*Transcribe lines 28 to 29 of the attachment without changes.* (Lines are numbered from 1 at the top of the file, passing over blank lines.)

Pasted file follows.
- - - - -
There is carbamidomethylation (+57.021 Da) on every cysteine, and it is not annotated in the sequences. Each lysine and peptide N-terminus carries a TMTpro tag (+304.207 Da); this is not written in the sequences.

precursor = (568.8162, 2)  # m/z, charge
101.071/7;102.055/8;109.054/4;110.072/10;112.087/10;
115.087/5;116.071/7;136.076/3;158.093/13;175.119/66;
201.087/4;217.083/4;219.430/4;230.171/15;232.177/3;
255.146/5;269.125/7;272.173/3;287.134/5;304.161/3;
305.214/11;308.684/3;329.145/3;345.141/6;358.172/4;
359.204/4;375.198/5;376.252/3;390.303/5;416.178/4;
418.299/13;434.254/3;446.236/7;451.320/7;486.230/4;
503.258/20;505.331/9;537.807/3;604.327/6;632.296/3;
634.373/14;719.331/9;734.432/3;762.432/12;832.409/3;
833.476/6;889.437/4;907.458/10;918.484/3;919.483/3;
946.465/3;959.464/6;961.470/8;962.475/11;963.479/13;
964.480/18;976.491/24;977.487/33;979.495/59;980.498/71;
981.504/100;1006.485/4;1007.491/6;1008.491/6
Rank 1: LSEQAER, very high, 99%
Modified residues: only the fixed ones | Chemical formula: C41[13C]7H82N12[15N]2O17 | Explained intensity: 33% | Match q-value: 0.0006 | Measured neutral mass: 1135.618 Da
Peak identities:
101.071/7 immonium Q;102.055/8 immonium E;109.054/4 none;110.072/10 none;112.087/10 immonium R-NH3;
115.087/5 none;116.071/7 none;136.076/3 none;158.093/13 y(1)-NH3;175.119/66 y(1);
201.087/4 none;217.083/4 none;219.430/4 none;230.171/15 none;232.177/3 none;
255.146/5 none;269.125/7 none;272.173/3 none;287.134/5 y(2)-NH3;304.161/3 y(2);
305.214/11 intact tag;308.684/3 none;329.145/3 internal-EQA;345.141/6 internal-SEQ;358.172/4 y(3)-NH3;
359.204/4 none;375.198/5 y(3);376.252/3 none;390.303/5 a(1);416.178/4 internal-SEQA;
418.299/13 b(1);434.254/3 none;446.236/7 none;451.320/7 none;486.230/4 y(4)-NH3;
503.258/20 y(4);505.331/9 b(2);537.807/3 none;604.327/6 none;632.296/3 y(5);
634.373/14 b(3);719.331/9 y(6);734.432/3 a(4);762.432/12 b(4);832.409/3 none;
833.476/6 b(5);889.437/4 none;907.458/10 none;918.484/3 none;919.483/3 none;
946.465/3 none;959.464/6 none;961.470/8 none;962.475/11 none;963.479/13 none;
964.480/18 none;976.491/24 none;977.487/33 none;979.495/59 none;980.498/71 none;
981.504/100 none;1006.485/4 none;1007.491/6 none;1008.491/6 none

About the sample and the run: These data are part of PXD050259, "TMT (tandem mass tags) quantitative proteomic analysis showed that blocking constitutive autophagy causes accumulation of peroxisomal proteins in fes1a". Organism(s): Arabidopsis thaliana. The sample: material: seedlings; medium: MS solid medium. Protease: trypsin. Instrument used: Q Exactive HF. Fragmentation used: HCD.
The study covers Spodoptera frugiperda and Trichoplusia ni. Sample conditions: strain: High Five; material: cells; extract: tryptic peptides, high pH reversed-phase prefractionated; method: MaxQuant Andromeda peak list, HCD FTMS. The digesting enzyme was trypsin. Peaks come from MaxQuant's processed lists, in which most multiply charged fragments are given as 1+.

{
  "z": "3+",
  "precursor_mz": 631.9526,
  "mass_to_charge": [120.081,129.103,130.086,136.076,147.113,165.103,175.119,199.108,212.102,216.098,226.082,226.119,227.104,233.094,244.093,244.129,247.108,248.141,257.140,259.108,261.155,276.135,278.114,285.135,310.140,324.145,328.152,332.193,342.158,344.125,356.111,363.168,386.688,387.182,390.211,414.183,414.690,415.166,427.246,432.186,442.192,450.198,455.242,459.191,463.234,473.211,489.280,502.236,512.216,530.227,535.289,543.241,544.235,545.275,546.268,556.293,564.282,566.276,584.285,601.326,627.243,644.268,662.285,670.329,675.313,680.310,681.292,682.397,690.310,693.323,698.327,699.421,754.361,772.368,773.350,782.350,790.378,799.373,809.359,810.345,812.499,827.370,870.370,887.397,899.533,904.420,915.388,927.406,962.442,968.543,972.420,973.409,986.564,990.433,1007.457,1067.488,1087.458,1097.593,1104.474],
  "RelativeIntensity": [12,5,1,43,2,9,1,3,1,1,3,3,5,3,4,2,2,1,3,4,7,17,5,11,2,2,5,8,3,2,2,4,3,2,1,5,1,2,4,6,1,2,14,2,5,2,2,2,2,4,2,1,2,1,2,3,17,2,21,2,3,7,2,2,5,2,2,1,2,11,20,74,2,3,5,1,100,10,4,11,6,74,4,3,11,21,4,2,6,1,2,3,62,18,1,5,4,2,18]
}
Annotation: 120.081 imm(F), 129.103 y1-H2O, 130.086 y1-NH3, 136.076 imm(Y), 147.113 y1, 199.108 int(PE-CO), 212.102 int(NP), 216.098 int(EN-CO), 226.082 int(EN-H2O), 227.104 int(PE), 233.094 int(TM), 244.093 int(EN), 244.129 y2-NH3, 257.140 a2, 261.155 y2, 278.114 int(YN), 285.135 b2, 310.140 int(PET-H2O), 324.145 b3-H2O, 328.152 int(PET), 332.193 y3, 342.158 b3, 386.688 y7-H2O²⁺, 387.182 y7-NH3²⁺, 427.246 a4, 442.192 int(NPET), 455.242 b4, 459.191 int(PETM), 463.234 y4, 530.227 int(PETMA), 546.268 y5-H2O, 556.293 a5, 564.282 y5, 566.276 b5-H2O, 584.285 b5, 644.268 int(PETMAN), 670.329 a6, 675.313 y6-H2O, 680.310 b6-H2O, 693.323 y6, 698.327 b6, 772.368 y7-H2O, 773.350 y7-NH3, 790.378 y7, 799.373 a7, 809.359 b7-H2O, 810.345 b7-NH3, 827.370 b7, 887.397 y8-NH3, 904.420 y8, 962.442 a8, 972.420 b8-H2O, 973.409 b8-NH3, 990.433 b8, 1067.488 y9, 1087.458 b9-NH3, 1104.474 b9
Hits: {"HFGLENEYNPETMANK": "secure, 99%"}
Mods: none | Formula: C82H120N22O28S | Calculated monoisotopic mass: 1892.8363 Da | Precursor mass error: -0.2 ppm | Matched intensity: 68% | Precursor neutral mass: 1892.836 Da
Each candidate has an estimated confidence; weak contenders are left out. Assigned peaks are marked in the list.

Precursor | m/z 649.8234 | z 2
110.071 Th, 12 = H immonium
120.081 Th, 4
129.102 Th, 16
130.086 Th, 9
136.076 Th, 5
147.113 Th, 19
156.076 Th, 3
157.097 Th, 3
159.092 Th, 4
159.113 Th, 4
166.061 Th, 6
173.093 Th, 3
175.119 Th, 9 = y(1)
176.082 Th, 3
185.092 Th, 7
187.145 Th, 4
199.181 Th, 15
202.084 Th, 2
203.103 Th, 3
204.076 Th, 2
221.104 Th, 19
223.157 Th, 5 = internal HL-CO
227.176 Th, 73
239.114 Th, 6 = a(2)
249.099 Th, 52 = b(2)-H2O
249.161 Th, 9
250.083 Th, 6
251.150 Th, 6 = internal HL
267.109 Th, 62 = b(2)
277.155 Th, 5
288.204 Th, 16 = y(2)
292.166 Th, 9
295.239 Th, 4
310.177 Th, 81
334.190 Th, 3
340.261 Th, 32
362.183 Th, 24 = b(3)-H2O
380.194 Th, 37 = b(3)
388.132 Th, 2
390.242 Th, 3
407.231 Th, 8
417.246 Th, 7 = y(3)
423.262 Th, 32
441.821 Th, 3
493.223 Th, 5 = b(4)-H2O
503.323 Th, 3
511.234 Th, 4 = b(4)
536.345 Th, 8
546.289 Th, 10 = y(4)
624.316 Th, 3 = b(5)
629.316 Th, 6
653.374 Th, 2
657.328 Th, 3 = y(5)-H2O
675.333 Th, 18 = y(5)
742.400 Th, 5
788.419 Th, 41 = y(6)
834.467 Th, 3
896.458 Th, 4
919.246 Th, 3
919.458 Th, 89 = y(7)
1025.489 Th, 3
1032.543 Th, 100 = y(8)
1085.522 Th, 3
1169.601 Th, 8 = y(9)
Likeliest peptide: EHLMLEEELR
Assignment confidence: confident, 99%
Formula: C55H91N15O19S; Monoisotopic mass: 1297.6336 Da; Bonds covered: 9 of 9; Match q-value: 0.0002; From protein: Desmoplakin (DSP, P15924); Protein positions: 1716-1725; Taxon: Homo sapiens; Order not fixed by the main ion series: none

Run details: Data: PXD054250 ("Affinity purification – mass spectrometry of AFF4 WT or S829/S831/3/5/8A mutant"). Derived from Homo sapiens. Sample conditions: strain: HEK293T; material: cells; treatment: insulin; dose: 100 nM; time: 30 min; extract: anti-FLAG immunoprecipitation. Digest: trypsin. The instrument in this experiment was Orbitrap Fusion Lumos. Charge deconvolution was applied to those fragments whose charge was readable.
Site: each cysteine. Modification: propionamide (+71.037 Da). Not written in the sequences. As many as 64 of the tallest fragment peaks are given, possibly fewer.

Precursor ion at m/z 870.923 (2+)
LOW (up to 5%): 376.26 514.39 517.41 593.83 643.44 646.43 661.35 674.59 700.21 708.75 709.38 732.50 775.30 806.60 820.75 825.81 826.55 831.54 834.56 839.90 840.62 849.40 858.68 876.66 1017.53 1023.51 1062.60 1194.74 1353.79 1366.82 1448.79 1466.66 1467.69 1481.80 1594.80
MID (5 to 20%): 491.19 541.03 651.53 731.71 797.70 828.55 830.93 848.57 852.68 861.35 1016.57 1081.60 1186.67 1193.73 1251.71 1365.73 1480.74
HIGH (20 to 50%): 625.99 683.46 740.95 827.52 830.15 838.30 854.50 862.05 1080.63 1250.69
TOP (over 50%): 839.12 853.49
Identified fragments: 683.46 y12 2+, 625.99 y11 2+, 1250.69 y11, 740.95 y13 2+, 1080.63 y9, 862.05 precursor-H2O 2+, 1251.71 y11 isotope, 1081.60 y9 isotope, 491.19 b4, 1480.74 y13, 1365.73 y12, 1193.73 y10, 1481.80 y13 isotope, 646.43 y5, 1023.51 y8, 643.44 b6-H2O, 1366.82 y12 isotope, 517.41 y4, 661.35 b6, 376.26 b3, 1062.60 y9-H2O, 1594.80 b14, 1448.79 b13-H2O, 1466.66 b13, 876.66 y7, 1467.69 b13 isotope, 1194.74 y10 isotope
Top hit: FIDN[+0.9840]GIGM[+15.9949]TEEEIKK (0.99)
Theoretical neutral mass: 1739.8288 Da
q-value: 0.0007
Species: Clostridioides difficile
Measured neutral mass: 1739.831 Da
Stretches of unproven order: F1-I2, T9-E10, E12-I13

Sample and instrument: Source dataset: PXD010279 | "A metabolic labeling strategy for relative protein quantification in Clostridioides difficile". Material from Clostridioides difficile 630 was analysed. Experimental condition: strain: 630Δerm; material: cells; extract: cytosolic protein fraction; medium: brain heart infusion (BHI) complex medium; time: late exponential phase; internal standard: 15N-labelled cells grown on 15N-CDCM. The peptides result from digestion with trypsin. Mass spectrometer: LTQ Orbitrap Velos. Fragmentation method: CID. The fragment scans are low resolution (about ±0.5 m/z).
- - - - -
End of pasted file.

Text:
833.476/6 b(5);889.437/4 none;907.458/10 none;918.484/3 none;919.483/3 none;
946.465/3 none;959.464/6 none;961.470/8 none;962.475/11 none;963.479/13 none;